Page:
Lee Kun-Hee, the sickly Samsung Electronics chairman who altered the little television manufacturer into an international giant of consumer electronic equipment, has expired.
A Samsung announcement said Lee expired on Sunday along with his relatives, including his son and de facto business leader, Lee Jae-Yong, by his side.
Lee Kun-Hee was hospitalized because in May 2014 after suffering a heart attack using all the younger Lee conducting Samsung, the largest company in South Korea.
“We all Samsung will cherish his memory and also are thankful for the trip we shared with him,” that the Samsung statement stated. “Our deepest sympathies are with his loved ones, relatives and people charming.
Lee Kun-hee inherited management from his dad and through his almost 30 decades of direction, Samsung Electronics Co. turned into a global brand and the world’s biggest manufacturer of televisions, smartphones, and memory processors. Samsung sells Galaxy mobiles while also producing the displays and microchips that power its rivals, Apple’s iPhones along with Google Android mobiles.
Samsung helped create the country’s economy Asia’s fourth-largest. Its companies encompass shipbuilding, life insurance, building, resorts, entertainment park operation, and much more. Samsung Electronics alone accounts for 20 percent of this industry capital on South Korea’s most important stock exchange.
His passing comes through an intricate period for Samsung.
When he had been hospitalized, Samsung’s once-lucrative mobile company faced dangers from upstart manufacturers in China and other emerging markets.
Its executives, such as the younger Lee, have been investigated by prosecutors who thought Samsung executives bribed Park to fasten the government’s funding for a smooth leadership transition from father to son.
At an earlier scandal, Lee Kun-Hee was detained in 2008 for prohibited discuss agreements, tax evasion and bribery made to maneuver his riches and corporate management to his three kids.
The late Lee was a stern, terse pioneer who concentrated on big-picture plans, leaving particulars and everyday direction to executives.
His near-absolute power enabled the enterprise to create bold decisions from the fast-changing engineering business, like shelling out billions to construct new production lines for memory processors and exhibit panels as the 2008 global monetary crisis unfolded. Those insecure moves fueled Samsung’s increase.
His dad Lee Byung-Chul had set an export company there in 1938 and after the 1950-53 Korean War, he reconstructed the business to an electronic and home appliance maker as well as the nation’s first big trading firm.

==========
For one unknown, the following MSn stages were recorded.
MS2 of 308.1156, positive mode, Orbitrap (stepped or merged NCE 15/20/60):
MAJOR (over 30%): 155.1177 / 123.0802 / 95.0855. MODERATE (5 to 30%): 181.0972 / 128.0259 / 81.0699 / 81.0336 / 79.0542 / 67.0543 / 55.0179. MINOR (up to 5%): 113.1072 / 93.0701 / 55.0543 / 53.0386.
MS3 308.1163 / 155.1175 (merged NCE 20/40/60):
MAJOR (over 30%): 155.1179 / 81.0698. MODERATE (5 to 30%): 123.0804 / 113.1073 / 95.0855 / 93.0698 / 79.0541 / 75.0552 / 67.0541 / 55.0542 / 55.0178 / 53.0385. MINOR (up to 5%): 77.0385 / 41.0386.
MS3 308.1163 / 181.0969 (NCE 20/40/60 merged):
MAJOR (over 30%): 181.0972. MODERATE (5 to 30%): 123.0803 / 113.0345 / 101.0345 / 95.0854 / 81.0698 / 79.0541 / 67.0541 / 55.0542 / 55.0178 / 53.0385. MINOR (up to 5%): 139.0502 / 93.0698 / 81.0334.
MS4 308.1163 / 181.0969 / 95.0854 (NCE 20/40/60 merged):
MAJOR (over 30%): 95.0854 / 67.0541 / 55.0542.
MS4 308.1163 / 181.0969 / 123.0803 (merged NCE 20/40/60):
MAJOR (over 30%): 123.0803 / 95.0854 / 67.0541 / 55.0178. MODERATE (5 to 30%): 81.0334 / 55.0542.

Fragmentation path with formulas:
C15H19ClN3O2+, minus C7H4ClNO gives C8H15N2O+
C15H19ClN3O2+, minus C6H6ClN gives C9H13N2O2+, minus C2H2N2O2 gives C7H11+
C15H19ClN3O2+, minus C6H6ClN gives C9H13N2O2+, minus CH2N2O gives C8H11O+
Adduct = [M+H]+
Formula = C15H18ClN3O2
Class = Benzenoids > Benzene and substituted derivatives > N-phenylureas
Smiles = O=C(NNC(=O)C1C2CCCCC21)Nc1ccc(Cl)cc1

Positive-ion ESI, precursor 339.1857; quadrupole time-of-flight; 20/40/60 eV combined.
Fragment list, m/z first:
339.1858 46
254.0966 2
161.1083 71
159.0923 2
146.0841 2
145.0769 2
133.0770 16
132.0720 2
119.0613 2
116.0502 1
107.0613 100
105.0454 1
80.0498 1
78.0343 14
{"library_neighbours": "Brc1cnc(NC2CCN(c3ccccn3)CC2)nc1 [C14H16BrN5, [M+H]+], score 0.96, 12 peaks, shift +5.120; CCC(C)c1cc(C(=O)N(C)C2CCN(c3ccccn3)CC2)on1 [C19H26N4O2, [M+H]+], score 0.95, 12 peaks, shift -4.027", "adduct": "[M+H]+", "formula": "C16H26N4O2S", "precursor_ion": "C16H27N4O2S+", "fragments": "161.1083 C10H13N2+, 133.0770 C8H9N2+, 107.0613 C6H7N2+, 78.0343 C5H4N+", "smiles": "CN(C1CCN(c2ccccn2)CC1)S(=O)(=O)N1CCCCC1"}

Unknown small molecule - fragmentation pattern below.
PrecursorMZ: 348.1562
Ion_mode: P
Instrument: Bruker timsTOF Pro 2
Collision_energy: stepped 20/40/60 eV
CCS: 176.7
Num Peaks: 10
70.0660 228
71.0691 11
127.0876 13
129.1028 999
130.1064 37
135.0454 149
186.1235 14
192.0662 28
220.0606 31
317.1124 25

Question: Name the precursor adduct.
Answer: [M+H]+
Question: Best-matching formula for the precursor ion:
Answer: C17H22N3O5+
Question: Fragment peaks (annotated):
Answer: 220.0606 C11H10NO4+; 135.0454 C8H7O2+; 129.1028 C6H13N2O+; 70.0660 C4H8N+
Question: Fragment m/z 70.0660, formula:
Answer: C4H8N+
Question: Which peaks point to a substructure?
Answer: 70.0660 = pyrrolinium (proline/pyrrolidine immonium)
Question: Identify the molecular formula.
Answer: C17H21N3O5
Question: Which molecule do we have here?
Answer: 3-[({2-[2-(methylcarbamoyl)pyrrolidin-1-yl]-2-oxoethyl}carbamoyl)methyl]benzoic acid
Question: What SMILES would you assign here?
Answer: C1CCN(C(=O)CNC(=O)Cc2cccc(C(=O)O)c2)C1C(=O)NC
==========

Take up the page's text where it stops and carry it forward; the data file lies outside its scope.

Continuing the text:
Lee Byung-Chul was frequently called among the fathers of contemporary industrial South Korea. Lee Kun-Hee’s brothers hailed to get a larger portion of Samsung but dropped the case.
After Lee Kun-Hee inherited management out of his dad in 1987, Samsung was relying on Japanese technologies to make TVs and has been making its first steps into exporting microwaves and grills.
The business was expanding its semiconductor factories after going into the company in 1974 by obtaining a near-bankrupt company.
Lee Kun-Hee made sweeping changes to Samsung following a two-month trip overseas convinced him that the firm required to enhance the standard of its goods.
In a language to Samsung executives, he famously advocated, “Let us change everything except our wives and kids.”
Not all of his motions triumphed.
A notable failure was that the group’s expansion to the automobile business in the 1990s, in part driven by Lee Kun-Hee’s enthusiasm for luxury automobiles. Samsung afterward sold near-bankrupt Samsung Motor into Renault. The business was regularly criticized for shuttle labor rights. Cancer cases among employees during its semiconductor factories were dismissed for several years.
In 2020, Lee Jae-Yong declared heredity transports at Samsung would finish, promising the direction rights he inherited would not pass to his kids. Also, he said Samsung would quit suppressing employee efforts to organize unions, even though labor activists questioned his sincerity.
South Koreans are equally proud of Samsung’s international achievement and worried that the organization and Lee’s household are over the law and sway over virtually every corner of the society.
Critics especially note how Lee Kun-Hee’s only son gained immense riches through postal stocks of Samsung companies that went public.
Lee Kun-Hee was then indicted on tax evasion and other fees.
Lee resigned as chairman of both Samsung Electronics and has been detained and sentenced to a suspended three-year prison sentence. He also received a presidential pardon in 2009 and returned to Samsung’s direction in 2010.